Global perspectives of immersive journalism

Sarah Jones

VR is such a fascinating medium for journalism because two huge factors of VR are the feeling of transporting you to some place, and secondarily, but just as importantly, connecting you to the people inside of that place.

Chris Milk 2015

Technology companies like Oculus and Samsung have been instrumental in driving immersive journalism forward. With support in the form of development funding, news organizations have been encouraged to look at how immersive journalism can develop in the virtual reality space. This has been evident in the form of initiatives like Oculus’VR for Good and HTC Vive’s VR for Impact. Technology' companies have seen journalism and factual storytelling as a way to reach a new audience, away from the gaming and computer science industries where it has previously dominated. There has been indicative support for this. With The New York Times sending 1.2 million headsets to subscribers in November 2016 and virtual reality (VR) units or studios developing in companies like A1 Jazeera, BBC and The Guardian, new ways of using the technology to drive journalism have been identified.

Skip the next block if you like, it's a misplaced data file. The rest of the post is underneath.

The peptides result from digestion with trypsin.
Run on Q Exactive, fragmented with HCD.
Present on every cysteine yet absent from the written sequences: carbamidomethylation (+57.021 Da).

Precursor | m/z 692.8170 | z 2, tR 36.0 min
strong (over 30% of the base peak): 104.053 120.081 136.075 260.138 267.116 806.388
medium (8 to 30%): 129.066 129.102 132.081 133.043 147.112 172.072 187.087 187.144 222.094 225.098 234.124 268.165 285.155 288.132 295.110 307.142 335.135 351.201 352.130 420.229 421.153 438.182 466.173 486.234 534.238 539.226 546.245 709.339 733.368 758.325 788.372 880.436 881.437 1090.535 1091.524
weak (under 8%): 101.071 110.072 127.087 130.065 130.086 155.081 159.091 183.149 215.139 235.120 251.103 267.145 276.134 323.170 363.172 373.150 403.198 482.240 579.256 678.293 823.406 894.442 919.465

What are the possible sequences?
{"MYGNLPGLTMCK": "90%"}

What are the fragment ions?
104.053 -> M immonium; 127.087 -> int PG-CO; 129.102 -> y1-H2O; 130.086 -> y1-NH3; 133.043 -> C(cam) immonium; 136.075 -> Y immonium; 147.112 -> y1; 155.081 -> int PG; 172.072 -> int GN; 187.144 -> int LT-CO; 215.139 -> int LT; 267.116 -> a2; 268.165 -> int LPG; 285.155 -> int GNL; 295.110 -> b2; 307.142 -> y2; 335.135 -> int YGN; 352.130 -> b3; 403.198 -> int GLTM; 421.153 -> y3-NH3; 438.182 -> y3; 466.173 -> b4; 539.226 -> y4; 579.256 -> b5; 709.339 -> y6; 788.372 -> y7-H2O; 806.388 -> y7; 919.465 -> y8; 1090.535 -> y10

At the heart of this is the widespread belief thatVR has the potential to change perspectives in understanding stories. It is the idea that stories told through VR can “transport viewers to places and events - to understand the world in new ways” (Watson 2017,7). In the seminal paper on immersive journalism, Nonny de la Pena defined it as the production of news where “people can gain first-person experiences of the events or situation described in news stories” (2010, 291). The ability and impact that transporting an audience to a different place to engage in a news story in a direct way is contextualized in conversations around empathy and ethics, as discussed in Chapter 5 and 8 respectively in this book. What needs to be understood here is the positioning of immersive journalism in a global context.